The other side of it was the interiors of the house they built in Beverly at this park, the town of Beverly, MA allowed them to go there and build it. So, there was no house there. I mean there was nothing there. They built a steel superstructure and built the interior of a house inside of it that sort of matched the architecture of the real house and then built the steel shed over it. So, they built this structure right on the rocks at the edge of this park and they called it a studio. But the cool thing about it was when you walked in, you were walking into the house. Normally that kind of interior would be built on a stage somewhere or an equivalent, like a warehouse. But here they wanted to have the views of the ocean. In particular there’s a bedroom that has multiple windows that look out over the ocean. Well, they couldn’t leave it out of the building exposed to the elements, so that structure was on tracks and it rolled out of the building, in and out, and then every evening they would pull it back in.

Jack Gill – Stunt Coordinator

Since this story was built to be in a certain area, Joe always wanted to shoot it there. And Joe’s from New York and he said, I don’t want this to look like something that it’s not. So, I want to find the places that are realistic. And he fought very hard because a lot of the places that we thought worked, Joe always put his foot down and said, no, this is my vision that I want this to be exactly what I want. So, he always thought that Gloucester and that house was the perfect location for his movie. That house is just absolutely gorgeous. And he felt like that was kind of the mainframe of our movie and everything else we could kind of find. But we did find a lot of local crew members there that were very, very helpful, and they became grips and gaffers electricians.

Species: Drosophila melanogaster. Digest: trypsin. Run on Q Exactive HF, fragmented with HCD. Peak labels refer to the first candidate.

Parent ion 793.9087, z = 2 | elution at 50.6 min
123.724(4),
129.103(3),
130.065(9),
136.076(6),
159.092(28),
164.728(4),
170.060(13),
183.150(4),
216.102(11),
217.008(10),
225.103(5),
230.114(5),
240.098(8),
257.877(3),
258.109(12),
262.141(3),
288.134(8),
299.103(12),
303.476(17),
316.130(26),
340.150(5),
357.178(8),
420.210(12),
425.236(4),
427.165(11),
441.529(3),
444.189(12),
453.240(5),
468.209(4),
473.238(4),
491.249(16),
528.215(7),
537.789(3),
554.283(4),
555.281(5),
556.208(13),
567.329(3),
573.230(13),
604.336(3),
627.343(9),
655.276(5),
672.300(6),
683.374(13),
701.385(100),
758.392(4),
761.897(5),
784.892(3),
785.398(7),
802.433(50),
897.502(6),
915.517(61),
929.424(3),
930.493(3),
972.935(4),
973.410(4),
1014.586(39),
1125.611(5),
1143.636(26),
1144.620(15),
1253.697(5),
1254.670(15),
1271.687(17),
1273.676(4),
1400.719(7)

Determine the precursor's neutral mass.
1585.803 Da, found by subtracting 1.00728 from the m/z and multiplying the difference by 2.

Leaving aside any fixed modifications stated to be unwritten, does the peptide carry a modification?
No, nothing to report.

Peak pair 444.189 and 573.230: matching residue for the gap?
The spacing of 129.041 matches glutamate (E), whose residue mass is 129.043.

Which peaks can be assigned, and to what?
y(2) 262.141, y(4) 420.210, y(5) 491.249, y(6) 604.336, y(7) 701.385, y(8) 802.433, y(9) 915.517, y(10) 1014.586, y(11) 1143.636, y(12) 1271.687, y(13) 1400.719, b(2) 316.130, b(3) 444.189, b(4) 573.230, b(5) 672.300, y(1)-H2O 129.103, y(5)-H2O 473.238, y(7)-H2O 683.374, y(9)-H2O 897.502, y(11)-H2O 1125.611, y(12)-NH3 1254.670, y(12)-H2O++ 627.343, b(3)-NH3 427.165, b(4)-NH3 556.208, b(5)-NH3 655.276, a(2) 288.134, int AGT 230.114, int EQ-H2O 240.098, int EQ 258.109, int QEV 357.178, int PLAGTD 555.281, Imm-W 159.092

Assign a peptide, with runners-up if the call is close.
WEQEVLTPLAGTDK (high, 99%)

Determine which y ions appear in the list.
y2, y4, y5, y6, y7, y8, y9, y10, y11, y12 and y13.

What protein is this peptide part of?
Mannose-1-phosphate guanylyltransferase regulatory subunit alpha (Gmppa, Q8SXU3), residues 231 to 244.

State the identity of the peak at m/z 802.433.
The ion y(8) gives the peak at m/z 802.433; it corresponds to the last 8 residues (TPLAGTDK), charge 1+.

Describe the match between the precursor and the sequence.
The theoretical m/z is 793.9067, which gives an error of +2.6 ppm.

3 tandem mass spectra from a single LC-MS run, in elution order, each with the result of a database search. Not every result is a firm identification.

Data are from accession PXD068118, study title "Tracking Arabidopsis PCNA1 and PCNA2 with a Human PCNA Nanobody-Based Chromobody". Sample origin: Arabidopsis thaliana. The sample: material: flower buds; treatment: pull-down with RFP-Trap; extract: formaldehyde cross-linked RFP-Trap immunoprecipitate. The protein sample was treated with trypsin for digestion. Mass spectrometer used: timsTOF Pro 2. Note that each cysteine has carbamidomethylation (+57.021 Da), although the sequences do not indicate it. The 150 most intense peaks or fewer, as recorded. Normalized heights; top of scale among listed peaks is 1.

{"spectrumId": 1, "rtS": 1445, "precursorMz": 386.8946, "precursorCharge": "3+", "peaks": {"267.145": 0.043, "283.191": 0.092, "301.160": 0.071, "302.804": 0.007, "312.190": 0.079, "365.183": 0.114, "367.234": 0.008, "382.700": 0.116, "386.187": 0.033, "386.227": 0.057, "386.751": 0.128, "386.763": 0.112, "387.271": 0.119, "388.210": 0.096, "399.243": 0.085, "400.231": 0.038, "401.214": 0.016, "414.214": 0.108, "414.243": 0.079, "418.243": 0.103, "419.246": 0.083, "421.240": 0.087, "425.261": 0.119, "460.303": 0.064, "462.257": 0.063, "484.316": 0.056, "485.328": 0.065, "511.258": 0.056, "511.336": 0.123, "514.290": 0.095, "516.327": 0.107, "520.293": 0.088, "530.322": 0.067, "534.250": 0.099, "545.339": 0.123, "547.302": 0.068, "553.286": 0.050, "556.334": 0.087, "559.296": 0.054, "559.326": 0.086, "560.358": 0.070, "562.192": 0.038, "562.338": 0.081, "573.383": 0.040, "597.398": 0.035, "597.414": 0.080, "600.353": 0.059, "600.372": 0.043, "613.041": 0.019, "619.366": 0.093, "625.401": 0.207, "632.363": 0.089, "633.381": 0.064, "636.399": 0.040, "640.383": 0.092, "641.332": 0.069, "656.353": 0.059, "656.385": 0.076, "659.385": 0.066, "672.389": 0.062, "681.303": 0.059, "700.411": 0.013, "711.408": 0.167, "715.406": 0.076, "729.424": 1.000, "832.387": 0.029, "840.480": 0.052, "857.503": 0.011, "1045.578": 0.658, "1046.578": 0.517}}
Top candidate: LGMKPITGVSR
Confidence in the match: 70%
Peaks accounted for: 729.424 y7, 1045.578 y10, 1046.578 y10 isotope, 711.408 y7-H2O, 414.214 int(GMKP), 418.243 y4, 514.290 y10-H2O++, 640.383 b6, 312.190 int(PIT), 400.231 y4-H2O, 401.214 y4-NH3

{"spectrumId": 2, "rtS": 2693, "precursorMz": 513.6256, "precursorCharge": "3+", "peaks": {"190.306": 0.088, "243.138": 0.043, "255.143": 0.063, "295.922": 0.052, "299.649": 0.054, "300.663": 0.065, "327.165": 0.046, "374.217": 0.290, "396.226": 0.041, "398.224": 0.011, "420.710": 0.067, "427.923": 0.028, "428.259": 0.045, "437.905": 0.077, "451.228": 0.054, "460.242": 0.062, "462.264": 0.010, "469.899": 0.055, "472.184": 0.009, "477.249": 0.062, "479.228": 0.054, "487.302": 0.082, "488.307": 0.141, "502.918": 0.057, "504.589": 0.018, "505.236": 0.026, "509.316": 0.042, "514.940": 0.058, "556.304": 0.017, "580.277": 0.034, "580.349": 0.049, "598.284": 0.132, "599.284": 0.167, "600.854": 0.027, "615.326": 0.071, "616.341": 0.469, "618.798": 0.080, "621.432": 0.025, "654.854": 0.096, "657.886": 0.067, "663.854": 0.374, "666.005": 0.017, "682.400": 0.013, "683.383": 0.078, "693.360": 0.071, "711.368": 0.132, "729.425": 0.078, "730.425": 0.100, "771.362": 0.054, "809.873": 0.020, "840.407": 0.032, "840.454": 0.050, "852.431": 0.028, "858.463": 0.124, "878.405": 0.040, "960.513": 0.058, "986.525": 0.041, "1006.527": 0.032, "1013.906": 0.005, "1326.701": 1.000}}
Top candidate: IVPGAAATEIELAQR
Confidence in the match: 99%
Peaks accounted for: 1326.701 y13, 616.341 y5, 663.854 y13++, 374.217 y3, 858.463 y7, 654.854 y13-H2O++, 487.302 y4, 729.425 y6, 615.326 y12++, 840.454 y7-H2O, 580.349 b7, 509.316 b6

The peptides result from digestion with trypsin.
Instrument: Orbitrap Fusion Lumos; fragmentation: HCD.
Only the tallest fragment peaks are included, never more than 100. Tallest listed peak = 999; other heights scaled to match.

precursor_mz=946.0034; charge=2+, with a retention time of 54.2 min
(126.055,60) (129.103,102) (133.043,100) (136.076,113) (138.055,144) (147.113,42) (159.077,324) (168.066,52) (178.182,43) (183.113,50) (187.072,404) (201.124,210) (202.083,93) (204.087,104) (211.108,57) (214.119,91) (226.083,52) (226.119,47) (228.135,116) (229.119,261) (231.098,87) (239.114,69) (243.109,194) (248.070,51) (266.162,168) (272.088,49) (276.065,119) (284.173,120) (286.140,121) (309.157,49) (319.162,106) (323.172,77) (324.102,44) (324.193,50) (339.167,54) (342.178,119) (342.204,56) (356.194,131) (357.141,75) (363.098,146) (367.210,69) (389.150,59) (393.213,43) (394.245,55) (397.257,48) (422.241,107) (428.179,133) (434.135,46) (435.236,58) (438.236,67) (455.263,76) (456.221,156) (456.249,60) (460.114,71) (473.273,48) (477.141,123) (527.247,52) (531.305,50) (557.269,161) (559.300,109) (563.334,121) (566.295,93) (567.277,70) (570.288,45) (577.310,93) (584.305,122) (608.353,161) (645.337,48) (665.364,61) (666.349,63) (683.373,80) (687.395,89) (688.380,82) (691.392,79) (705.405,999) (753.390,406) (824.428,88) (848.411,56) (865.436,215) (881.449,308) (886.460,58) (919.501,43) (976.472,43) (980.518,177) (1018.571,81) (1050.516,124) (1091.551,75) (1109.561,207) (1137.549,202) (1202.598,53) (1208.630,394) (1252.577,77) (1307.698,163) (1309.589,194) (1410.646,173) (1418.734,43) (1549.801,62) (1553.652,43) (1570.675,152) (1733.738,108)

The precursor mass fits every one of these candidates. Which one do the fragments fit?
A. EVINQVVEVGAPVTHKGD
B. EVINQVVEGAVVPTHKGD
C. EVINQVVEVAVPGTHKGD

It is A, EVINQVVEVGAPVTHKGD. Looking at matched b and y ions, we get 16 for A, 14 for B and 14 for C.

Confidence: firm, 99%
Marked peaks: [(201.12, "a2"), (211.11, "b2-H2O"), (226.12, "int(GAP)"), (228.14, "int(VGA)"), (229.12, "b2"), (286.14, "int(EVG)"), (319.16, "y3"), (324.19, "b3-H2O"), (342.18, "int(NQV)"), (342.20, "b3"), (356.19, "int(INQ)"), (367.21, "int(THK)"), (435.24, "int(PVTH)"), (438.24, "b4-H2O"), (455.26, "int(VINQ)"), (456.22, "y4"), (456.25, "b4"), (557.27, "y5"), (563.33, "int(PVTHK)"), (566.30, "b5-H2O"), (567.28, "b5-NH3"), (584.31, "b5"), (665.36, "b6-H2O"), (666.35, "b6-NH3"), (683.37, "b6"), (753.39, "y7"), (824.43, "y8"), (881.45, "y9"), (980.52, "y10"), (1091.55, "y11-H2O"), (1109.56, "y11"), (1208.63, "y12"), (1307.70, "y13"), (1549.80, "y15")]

One of the more memorable and shocking scenes from THE GOOD SON involves Henry (Culkin) and Mark (Wood) tossing a mannequin, nicknamed, “Mr. Highway”, over a bridge into oncoming highway traffic. A major car wreck occurs, resulting in a Winnebago flipping over in the road. The boys then flee the scene. This moment epitomizes Henry’s dark and sadistic tendencies and marks a turning point in the relationship between the two boys.

Ben Dewey – Location Scout